Reading a book at any age is a great way to stimulate your brain, but it is the most beneficial for young children. Reading expands a child’s imagination by giving them the tools to cope with real-life situations, widening their knowledge of the world, and giving them valuable bonding time with their parents. Through continuous reading, a child can heighten their brain’s capacity and stimulate their intelligence.
Listening to Stories Boosts Interpersonal and Intrapersonal Intelligence
Interpersonal intelligence refers to the ability to interact with other people, while intrapersonal is the relationship one has with oneself. Books present many different types of characters, and through interactions with either each other or objects, a plot is formed. When your child indulges in these plots, they begin to understand why certain characters react the way they do, and the reason for specific actions. When a child sees a character go through a challenge that is similar to the challenges they face in their own life, it helps them to work through their problems. If you read to your child, you can work through these issues together.
Listening to Stories Early Develops Literacy, Vocabulary & Comprehension
A child can gain cognitive skills like numeracy through bedtime stories. These are essential tools in a child’s development, and through routine practice, you increase your child’s potential to have a better relationship with these skills later on in life. Books, as opposed to everyday conversations, present vocabulary that is more diverse and vibrant, which helps teach a child new ideas.
Reading out loud to kids is very common when they are younger, especially in regards to picture books. As they get older, you should encourage your child to read books without pictures on their own. Through independent reading, a child can intensify their imagination and deepen their visualization skills. These skills are beneficial for many jobs in a variety of industries.
You must read or let your child read bedtime stories from a handful of different genres. Through exposure to various subject matter, a child can diversify their vocabulary. Additionally, multiple genres are useful for sparking inquisitiveness in your child. This curiosity is one of the most significant benefits of fables and, with regular reading, a child will become more attuned to the world around them as they will ask more questions.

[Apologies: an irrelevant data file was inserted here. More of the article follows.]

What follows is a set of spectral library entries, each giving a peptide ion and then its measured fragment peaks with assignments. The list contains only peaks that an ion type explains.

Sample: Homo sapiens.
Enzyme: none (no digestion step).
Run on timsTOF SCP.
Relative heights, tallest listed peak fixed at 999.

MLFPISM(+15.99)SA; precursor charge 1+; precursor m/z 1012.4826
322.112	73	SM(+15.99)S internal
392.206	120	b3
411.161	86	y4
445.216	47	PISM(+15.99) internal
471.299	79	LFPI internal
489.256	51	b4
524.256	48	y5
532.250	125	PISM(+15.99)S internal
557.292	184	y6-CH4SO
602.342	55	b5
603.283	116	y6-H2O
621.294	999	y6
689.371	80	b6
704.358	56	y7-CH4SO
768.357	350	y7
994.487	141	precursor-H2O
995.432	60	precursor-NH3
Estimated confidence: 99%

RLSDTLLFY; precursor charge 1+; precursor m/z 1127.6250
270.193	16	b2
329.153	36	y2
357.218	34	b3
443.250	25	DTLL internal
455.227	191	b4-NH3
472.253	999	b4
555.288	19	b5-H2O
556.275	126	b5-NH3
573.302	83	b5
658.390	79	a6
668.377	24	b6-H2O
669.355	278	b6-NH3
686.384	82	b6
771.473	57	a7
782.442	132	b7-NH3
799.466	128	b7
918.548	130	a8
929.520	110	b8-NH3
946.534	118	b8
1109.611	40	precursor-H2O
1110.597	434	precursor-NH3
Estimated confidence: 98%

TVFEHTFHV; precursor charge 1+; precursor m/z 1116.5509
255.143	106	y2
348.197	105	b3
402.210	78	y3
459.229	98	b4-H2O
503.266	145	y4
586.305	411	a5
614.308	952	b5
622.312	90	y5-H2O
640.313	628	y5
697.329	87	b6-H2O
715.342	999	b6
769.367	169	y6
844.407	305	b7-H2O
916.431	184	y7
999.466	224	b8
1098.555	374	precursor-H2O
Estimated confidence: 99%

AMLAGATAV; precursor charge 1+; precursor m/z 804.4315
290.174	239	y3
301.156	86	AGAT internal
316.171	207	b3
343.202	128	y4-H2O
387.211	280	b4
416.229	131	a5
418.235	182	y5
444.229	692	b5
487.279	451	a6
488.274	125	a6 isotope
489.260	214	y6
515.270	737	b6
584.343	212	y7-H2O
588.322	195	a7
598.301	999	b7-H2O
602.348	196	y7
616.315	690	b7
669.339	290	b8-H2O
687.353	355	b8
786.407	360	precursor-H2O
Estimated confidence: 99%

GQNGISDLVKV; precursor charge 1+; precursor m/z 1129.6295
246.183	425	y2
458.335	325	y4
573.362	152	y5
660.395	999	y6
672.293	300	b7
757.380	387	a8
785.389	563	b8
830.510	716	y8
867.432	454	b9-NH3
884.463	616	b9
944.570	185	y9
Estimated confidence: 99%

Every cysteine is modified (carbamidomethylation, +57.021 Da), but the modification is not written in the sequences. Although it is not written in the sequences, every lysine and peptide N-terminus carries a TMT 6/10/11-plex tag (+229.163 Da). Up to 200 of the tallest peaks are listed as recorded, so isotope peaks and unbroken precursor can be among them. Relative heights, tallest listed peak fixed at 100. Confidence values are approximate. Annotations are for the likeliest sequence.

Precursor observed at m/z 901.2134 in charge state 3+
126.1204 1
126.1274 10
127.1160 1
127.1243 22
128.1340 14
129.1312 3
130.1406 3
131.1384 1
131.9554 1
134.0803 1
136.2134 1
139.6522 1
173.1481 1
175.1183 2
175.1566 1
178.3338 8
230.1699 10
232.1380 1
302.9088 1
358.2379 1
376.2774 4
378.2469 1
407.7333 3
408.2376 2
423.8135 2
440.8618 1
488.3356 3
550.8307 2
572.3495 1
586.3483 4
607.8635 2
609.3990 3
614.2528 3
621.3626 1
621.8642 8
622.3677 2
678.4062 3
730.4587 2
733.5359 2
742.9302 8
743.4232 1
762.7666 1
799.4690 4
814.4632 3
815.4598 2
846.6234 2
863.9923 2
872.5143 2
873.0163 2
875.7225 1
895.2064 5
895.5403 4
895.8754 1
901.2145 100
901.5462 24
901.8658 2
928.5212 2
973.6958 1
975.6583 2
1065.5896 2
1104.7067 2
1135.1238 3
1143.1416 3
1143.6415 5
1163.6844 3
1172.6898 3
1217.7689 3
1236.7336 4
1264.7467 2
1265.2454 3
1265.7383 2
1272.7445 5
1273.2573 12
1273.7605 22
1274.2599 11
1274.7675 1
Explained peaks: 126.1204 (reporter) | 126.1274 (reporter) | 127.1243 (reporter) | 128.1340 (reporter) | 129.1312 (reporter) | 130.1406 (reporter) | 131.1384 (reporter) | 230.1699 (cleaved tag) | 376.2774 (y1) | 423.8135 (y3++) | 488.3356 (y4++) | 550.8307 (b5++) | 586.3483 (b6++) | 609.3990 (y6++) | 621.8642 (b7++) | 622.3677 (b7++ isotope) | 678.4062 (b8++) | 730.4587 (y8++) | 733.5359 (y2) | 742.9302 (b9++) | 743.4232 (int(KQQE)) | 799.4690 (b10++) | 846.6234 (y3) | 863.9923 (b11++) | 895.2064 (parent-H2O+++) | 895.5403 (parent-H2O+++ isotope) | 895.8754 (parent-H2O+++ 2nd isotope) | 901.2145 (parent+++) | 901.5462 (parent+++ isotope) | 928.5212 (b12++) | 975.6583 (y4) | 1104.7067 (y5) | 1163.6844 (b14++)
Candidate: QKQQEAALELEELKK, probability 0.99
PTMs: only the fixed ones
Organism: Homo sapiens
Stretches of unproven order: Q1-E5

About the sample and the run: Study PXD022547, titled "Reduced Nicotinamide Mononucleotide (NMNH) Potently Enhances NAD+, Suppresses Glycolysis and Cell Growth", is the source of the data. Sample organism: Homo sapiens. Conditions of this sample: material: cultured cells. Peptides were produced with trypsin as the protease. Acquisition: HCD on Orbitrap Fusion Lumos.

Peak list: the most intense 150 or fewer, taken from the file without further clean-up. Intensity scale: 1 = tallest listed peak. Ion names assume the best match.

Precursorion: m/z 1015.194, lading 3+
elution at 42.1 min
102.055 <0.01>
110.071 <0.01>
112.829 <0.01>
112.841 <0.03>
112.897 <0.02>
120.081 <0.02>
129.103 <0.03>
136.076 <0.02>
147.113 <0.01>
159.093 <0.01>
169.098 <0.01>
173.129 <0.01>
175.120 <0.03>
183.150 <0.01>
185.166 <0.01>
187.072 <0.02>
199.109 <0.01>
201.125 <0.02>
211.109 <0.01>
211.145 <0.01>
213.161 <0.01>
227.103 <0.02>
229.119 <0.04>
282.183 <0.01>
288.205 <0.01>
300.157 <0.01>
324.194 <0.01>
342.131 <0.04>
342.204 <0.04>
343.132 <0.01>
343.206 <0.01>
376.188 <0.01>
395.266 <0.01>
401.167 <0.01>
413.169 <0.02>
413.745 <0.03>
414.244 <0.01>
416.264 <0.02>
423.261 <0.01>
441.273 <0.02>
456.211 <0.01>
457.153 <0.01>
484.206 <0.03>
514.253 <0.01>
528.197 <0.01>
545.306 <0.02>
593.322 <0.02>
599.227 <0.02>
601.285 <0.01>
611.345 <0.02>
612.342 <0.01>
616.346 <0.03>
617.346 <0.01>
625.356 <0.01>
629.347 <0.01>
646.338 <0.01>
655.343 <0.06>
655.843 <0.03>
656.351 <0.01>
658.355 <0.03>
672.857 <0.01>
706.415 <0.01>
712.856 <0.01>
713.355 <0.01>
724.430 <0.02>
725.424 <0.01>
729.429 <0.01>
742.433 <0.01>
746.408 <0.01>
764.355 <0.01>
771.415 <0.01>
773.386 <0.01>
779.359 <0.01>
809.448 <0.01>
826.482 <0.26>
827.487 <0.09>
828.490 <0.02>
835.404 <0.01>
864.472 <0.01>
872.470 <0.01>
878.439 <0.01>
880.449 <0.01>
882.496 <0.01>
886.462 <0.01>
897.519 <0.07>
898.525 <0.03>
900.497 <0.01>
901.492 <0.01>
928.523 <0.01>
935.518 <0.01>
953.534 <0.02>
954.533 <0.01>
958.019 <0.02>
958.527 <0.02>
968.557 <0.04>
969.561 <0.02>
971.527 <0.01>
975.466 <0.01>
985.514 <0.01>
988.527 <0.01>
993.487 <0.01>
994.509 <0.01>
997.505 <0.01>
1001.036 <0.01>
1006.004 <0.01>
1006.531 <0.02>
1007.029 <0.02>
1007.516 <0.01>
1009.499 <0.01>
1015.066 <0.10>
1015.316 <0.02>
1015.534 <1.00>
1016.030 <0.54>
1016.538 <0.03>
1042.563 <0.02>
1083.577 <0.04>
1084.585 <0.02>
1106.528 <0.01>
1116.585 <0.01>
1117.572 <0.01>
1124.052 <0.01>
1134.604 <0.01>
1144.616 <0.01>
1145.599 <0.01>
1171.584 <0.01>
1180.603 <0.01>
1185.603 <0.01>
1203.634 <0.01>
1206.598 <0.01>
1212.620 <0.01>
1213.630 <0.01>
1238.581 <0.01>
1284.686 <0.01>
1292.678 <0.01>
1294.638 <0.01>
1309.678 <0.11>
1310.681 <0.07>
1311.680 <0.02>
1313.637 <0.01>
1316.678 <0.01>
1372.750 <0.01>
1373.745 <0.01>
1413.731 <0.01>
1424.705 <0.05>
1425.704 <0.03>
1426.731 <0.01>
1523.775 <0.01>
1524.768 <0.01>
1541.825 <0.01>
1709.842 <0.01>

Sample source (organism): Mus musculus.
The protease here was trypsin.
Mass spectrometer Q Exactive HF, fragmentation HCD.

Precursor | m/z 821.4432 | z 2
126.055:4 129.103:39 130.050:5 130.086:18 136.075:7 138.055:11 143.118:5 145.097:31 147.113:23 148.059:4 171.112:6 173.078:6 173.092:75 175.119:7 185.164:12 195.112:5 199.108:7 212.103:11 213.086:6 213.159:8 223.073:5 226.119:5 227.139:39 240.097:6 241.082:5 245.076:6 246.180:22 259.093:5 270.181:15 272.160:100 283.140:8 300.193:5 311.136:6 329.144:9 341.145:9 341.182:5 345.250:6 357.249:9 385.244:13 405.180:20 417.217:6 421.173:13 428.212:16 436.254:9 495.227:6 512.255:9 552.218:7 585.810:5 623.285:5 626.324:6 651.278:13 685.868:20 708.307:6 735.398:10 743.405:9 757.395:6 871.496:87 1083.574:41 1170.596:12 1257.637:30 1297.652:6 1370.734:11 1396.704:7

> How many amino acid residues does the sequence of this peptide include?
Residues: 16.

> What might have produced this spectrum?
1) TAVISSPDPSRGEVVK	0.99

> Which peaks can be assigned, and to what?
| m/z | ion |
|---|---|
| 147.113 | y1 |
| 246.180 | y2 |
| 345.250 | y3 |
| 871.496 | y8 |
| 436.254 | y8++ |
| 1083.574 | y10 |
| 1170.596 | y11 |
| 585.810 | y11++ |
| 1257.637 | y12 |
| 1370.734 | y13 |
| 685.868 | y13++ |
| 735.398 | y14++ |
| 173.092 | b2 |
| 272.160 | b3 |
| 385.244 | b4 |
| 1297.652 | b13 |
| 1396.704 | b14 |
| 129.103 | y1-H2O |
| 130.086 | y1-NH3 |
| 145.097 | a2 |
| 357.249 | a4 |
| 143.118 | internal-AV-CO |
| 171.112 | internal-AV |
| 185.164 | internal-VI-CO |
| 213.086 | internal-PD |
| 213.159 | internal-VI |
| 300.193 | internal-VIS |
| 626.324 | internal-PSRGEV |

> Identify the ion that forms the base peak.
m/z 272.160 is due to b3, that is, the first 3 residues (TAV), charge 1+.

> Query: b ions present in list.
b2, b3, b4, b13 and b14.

A child that is asking many questions is a child that is constantly learning. As they read and hear more stories, they will absorb more information. As they become more familiar with different concepts and complex scenarios, you can increase the difficulty of the books they read. Providing your child with literature and stories gives them an opportunity for exploration and adventure within the home.
Benefits of Listening to Audio
Interestingly enough listening to stories shares the same benefits and, in some cases even more:
- Increases reading accuracy by 52%
- Increases reading speed, expands vocabulary and improves fluency
- Teaches pronunciation
- Improves comprehension by 76%
- Increases test scores by 21% when engaged in multi-modal learning.
- 27% of the Kindergarten to Year 12 population are what are described as auditory learners
- Students can listen and comprehend two grade levels above their reading level when regularly listening to audiobooks
- Combining print and audio increases recall by 40% over print alone
The Audio Publishers Association (APA) puts it this way: "Audiobooks build and enhance vital literacy skills such as fluency, vocabulary, language acquisition, pronunciation, phonemic awareness, and comprehension—skills that often boost reading scores.”
Regardless of the method you choose to expose your children to reading and literacy activities, it is clear of the benefits it has, not only academically, but also emotionally, and socially. By diversifying your child's reading material, you provide opportunities for them to learn and develop their intelligence in different ways. These lessons will allow them future success both in and out of the classroom.